Wills – The Basics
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Types of Wills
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There are basically 3 different types of wills: (1) written formalized wills, (2) holographic wills, and (3) oral wills (also known as non-cupative wills). All states recognize written formalized wills, but not all states recognize holographic and oral wills. Let’s go over each of these in a little more detail.

1. Written Formalized Wills

A written formalized will is a written will, signed by the testator, witnessed by 2 to 3 witnesses, and attested to. These are the vast majority of all wills, and lawyers create these wills for testators.

2. Holographic Wills (not all states recognize these)

A holographic will is a handwritten will; it is not created on a word processor. A holographic will is defined as a (i) dated, (ii) signed, and (iii) handwritten will in the handwriting of the testator with donative intent. The BIG EXCEPTION of holographic wills is that they are not witnessed and attested to. Remember, this means that no witnesses are required for a holographic will. To illustrate, let’s use a hypothetical.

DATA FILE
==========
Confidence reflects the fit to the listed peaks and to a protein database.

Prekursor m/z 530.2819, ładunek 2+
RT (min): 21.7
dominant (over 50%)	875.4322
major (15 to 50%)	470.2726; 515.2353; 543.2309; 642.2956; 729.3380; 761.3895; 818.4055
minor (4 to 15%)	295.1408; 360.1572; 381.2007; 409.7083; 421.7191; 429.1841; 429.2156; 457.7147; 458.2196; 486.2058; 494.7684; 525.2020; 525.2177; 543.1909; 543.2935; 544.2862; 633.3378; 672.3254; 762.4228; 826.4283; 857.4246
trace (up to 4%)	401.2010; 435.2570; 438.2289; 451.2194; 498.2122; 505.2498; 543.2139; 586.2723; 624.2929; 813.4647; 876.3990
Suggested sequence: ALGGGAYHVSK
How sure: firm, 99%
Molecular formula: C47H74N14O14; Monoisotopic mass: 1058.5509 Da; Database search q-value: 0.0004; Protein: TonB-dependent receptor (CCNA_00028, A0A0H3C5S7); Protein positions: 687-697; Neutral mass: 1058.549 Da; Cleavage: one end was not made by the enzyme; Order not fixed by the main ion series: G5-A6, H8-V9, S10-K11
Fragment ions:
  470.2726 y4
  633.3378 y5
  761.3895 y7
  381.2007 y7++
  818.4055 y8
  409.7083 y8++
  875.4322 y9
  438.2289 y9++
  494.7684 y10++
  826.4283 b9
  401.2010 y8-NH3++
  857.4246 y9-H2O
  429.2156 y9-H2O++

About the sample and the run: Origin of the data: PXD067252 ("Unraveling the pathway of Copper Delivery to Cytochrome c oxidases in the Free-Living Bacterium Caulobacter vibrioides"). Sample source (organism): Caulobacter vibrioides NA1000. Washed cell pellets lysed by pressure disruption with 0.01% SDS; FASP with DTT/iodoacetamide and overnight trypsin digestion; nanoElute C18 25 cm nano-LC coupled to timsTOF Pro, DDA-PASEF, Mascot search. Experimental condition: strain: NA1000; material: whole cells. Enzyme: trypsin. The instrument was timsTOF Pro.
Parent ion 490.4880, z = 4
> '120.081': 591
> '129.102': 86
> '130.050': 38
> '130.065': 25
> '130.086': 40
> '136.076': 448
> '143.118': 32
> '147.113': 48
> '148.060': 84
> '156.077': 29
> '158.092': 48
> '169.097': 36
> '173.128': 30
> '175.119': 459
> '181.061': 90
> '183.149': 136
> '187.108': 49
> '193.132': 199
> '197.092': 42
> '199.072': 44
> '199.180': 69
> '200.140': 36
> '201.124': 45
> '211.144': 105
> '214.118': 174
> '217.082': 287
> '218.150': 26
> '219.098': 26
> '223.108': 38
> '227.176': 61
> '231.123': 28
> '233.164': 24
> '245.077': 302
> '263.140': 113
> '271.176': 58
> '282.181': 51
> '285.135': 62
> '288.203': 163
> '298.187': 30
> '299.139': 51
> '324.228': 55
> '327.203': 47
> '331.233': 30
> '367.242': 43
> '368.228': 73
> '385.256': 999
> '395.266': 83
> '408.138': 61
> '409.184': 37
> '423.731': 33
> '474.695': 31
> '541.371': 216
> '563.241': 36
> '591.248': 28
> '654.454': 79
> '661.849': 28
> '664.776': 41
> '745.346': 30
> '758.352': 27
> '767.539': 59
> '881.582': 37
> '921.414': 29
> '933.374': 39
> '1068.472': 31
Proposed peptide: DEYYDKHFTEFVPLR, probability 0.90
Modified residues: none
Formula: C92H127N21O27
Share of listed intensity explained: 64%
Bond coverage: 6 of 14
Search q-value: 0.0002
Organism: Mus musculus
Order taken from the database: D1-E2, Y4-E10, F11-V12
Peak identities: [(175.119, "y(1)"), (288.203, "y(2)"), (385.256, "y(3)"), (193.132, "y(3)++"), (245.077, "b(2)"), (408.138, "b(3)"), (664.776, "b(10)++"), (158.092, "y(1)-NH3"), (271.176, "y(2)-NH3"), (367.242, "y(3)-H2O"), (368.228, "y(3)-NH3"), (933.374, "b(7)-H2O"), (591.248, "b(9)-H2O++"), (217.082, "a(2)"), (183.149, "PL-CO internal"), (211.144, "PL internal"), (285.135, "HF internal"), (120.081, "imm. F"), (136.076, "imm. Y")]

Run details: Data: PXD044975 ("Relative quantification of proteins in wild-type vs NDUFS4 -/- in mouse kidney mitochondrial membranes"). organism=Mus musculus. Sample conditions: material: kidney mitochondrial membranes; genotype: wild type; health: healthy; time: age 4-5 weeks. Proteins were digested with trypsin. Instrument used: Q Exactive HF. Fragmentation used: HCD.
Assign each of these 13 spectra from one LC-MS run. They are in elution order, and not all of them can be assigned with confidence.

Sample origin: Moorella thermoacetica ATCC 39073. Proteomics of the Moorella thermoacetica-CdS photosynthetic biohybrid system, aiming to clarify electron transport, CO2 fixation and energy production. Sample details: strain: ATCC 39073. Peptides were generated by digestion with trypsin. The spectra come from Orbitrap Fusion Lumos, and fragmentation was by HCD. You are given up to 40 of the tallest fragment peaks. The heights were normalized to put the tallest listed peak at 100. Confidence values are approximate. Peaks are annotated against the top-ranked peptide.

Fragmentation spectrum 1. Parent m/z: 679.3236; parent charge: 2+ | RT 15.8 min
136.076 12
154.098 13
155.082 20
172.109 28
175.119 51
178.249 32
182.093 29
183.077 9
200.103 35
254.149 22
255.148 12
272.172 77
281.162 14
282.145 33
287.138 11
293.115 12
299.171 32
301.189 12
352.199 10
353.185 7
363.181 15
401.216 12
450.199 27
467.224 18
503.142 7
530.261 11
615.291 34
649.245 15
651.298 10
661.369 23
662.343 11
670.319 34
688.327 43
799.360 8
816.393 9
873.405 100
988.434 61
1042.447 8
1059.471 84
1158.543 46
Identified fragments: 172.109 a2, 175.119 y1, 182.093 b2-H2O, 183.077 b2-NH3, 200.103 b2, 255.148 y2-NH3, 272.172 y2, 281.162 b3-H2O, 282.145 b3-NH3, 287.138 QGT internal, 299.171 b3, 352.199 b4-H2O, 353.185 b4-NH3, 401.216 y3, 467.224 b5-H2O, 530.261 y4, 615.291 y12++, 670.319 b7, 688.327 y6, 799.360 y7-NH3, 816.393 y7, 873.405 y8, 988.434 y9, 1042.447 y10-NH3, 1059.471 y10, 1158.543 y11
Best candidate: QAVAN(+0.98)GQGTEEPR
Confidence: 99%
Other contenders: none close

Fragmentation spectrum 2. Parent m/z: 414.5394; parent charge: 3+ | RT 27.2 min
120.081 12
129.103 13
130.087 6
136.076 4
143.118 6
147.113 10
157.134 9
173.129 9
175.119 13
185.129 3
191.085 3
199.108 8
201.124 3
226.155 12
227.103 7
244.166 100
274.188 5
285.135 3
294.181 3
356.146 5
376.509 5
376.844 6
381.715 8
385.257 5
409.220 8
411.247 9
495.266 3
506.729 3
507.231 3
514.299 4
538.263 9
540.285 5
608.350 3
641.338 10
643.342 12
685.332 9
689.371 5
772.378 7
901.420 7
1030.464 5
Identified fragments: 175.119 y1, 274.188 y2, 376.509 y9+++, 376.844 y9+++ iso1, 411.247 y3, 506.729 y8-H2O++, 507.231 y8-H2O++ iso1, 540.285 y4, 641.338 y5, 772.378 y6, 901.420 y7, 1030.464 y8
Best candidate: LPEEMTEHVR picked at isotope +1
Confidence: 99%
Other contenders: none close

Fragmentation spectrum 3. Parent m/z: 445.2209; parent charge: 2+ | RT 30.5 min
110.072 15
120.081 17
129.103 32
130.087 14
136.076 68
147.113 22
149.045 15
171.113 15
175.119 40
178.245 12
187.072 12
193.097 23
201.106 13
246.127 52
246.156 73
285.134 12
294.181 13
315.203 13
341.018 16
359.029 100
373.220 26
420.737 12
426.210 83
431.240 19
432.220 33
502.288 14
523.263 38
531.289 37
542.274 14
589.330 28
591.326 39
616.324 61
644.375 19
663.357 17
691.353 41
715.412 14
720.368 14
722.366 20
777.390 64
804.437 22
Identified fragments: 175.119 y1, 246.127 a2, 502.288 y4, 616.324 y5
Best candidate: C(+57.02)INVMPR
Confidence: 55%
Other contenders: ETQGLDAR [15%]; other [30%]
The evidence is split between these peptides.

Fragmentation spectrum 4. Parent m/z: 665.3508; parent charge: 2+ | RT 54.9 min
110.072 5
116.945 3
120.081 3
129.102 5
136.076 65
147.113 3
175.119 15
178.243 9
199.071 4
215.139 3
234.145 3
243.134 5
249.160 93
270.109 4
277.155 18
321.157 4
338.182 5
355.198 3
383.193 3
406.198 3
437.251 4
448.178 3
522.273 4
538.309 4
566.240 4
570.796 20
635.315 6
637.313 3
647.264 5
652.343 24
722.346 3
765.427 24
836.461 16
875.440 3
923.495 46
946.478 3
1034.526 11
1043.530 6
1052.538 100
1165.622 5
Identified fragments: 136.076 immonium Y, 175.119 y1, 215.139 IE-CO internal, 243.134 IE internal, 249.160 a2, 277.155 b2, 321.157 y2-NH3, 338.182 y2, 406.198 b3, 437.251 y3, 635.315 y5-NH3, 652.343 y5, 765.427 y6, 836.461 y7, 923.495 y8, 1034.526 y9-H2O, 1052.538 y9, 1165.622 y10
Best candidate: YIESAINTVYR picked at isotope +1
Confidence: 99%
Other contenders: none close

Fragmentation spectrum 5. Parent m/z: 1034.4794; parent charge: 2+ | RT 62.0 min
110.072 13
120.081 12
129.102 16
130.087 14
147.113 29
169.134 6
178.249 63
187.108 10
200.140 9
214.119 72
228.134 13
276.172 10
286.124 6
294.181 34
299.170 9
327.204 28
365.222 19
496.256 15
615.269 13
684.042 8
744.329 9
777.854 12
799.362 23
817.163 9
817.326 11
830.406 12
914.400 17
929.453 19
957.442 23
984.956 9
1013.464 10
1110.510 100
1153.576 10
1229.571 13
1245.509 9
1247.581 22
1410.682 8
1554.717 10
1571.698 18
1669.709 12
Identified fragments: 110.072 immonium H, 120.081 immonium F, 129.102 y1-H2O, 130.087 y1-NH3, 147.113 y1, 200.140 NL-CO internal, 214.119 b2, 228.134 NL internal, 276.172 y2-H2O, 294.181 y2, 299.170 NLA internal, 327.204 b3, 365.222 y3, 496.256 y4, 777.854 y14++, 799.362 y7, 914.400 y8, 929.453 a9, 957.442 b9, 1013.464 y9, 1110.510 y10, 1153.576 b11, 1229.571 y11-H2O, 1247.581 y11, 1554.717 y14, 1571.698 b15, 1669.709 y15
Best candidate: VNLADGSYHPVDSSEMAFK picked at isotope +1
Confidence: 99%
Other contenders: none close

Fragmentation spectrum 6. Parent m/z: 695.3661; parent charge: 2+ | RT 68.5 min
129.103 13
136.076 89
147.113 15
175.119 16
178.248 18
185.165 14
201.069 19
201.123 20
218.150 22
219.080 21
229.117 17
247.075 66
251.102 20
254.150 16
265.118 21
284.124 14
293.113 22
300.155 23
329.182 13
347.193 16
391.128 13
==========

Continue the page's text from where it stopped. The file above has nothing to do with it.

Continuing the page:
Assume that Tom the testator is stranded on a deserted island and on the brink of starving to death. Tom gathers the strength to carve into a tree the following: "I, Tom, devise all my property to my best friend, Al." Then Tom signs his name with a "T" and dates it "8-18-09" under the words. Later, Tom’s body is found next to the tree. Tom is survived by his wife and three children. If the state in which Tom lives recognizes holographic wills, there is a chance that much or all of Tom’s property would go to Al, instead of his wife and children. Now, this is an extreme example, but if the probate court determines that Tom’s donative intent was written into the side of the tree, those words would operate as a holographic will. As you can see, donative intent is very important.

3. Oral Wills

Only about 5 states recognize oral wills (at the time of this writing), and even for the states that do recognize oral wills, the requirements are very strict. Let’s go over those requirements.

5 Requirements for an Oral Will:
  1. Testator must have been in impending and immediate peril and fear for his or her life
  2. Testator must die from the peril;
  3. Statements of testator must be heard by 2 or more witnesses;
  4. The 2 witnesses must reduce the oral statements into writing within 10 days; and
  5. The writing (by the 2 witnesses) must be introduced to probate court within 6 months of testator’s death

Additional Consideration:

Oral wills only transfer personal property. Real property (e.g. someone’s home) cannot be transferred by an oral will because the Statute of Frauds does not allow it.

Electronic recordings are allowed in the state of Nevada to prove a will. Videotaping has been used by testators to record where the will was signed, witnessed and executed.

Next, we’ll go over the actual documents used in the will process. (Yes, lawyers will almost inevitably use more than one document in the will process – and there is good reason for it.)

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